"But his retirement will definitely affect the overall image of the company because when you think of Alibaba, you think of Jack Ma," Wong told AFP.
Ma has inspired strong devotion among his employees and users, drawing comparisons with late Apple co-founder Steve Jobs—although he practised a more open management style.
A devotee of tai chi, he has made references to Chinese martial arts in both business strategy and corporate culture.
Chinese state media have burnished his rags-to-riches story, saying his parents were poorly educated and his father depended on a monthly retirement allowance of just $40 to support the family.
Ma's retirement comes after a torrid couple of weeks for his rival tech CEOs in China.
Richard Liu, the billionaire founder of Alibaba's main competitor JD.com, was briefly arrested in the US over a rape allegation last week. He was released and returned to China, although the investigation remains active.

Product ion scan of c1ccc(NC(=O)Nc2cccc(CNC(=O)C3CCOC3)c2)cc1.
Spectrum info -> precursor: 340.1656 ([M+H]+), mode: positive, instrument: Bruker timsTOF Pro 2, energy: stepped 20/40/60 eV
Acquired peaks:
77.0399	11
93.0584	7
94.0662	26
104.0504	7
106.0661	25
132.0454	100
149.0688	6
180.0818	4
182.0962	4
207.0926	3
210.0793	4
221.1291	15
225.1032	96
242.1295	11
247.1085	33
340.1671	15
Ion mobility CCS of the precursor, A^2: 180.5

Meanwhile internet and gaming giant Tencent, an e-payment rival, has seen its profits and share price drop amid an apparent regulatory squeeze on the tech giant's online gaming business.
Jack Ma: English teacher turned internet tycoon
Jack Ma was a cash-strapped Chinese entrepreneur and former English teacher when he convinced friends to give him $60,000 to start a Chinese e-commerce firm called Alibaba in 1999.
Almost two decades later, Alibaba is an internet juggernaut and Ma is among the world's richest men, with a net worth of more than $40 billion, according to the Bloomberg Billionaires Index.
But the company's chairman is now retiring, telling The New York Times that he plans to step down on Monday—his 54th birthday—to devote his time to philanthropy focused on education.
Alibaba Group includes Tmall.com for business-to-consumer transactions and Taobao, China's most popular online consumer marketplace with hundreds of millions of products and services listed.